Outstanding Achievement in Dance is an Outstanding Raspberry

The Olivier awards, theoretically the West End’s pinnacle of theatre awards, nominated for the ‘Outstanding Achievement in Dance’, um, no dancers. Sorry, run that one past me again? Not one. Apparently no dancers were considered ‘outstanding’. Sorry, dazzling dancers of Pina Bausch’s Tanztheater Wuppertal. Sorry, Akram Khan, Sidi Larbi Cherkaoui. Sorry, Alina Cojocaru and Sergei Polunin. None of you is remotely outstanding.

The ‘dance’ achievement, the reason we all go to dance performances, according to the geniuses of the Olivier dance committee, is set designs (two) and a drummer. Sic. Sic as a dog.

I have nothing against the people who were nominated. John MacFarlane, who designed Liam Scarlett”s perfectly pleasant, if slight, Asphodel Meadows, is a designer whose work I enjoy enormously. The artist Antony Gormley (the category’s winner) has produced some wonderful work for dance theatre. And Yoshie Sunahata, the kodo drummer in Akram Khan’s Gnosis, was a completely mesmerizing stage presence. It’s just that she was not, er, how to put this, not, well, not a dancer.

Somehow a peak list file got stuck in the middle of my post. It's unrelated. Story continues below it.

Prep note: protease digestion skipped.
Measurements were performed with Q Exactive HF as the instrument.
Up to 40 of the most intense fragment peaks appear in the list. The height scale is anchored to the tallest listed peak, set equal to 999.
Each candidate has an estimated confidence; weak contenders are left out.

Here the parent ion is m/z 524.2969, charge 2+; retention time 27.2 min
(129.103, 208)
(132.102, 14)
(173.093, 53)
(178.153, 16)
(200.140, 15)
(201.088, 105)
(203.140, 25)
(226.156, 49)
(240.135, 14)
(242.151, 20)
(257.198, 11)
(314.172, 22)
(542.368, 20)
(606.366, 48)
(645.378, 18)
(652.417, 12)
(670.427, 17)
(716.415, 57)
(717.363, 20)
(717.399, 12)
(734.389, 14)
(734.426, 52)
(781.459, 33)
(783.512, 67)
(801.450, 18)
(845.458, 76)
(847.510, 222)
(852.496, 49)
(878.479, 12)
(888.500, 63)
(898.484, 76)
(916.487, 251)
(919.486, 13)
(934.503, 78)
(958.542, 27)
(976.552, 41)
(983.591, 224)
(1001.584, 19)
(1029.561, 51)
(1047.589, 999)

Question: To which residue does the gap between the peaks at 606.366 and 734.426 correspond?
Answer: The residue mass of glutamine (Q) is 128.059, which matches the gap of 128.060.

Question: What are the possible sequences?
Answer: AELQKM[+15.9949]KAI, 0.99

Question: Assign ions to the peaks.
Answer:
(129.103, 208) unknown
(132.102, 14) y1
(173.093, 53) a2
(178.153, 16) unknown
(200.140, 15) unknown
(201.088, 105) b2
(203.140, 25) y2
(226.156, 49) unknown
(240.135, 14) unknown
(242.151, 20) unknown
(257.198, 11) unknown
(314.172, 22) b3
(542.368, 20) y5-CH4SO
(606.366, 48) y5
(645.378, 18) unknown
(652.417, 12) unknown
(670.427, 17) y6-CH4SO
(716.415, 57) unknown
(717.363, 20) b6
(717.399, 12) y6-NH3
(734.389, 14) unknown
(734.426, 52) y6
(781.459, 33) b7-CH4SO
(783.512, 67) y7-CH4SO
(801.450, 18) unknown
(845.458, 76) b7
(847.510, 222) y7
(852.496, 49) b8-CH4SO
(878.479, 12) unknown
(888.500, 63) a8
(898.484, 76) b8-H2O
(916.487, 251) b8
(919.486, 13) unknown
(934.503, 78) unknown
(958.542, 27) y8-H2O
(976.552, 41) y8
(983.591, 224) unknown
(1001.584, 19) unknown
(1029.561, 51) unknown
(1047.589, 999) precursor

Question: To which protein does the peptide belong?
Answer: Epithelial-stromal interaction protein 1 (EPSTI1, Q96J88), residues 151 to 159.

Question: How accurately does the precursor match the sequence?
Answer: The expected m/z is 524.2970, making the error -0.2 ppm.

Can you imagine a category ‘Best actor’ that nominates a designer? If you can’t, why is it all right for the Olivier Awards to continue to stuff ballet into a little ghetto, with designers, choreographers, musicians, lighting technicians (and sometimes, when we’re lucky, a dancer or two) all thrown in a heap together? Is it possible to express more contempt for an art form? And if so, how? (Answers on a postcard, to the Olivier awards judges, complete with raspberries, please.)

Following the schlock-horror-movie Black Swan, this is supposed to be the year of dance. (I know, I’m not seeing it either.) Olivier judges, administrators: I’m trying to be restrained here. My suggestion for 2012: why not say what you really think, and just name the category ‘Oh hell, who gives a good goddam?’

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